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October 29, 2021

Talking shop: US Labor Secretary, Rep. Trone visit Frederick Career and Technology Center

Credit: Frederick News-Post, Ryan Marshall

The U.S. hasn’t always done a good job of exposing young people to career options early in order to draw them into fields the country needs, U.S. Secretary of Labor Marty Walsh said during a visit to Frederick County Friday.

Expanding programs like the ones Walsh saw during a tour of the Frederick County Career and Technology Center on a national scale could help ensure a steady flow of necessary jobs such as nurses and engineers, he said.

Friday’s visit was part of a tour of several sites in Frederick and Montgomery counties Walsh made with U.S. Rep. David

Walsh took a moment to promote President Joe Biden’s Build Back Better Plan, which Democratic leaders are working to pass through Congress. Walsh said the plan includes about $20 billion for training in programs like the ones they saw in Frederick Friday.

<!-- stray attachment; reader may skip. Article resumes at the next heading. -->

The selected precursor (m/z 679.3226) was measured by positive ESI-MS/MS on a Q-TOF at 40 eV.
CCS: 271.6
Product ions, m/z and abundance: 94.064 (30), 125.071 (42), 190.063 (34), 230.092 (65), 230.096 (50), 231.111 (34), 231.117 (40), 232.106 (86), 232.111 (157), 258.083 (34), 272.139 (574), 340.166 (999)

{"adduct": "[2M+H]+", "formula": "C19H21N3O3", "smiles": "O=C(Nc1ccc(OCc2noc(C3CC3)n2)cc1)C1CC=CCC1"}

The visit to the Career and Technology Center also included Frederick County Public Schools Superintendent Terry Alban, Board of Education member Brad Young and Frederick Mayor Michael O’Connor, among others.

The school system was honored to have Walsh visit, Alban said, and she was glad he was able to see the connection between the public schools and the county’s labor force.

In a biomedical sciences class, Brunswick High School junior Jishnu Patel explained a process for testing DNA for the trait of high cholesterol. He did so as Walsh looked over his shoulder.

The students will have so many pathways for using the skills they’re learning at CTC, Walsh told the class.

Another stop was Philip Arnold’s Computer Aided Design class, where Arnold showed the visitors several student projects that included a human-operated submarine.

Students from the class were part of only four high schools nationally to compete in a submarine contest against some of the best engineering colleges in the country, said Arnold, the 2021 Washington Post Teacher of the Year.

“When I was in high school, I built a bird house. They built a submarine,” Arnold said.

The educator noted the country faces a wave of retirements among engineers. “We need more people in that pipeline,” he said.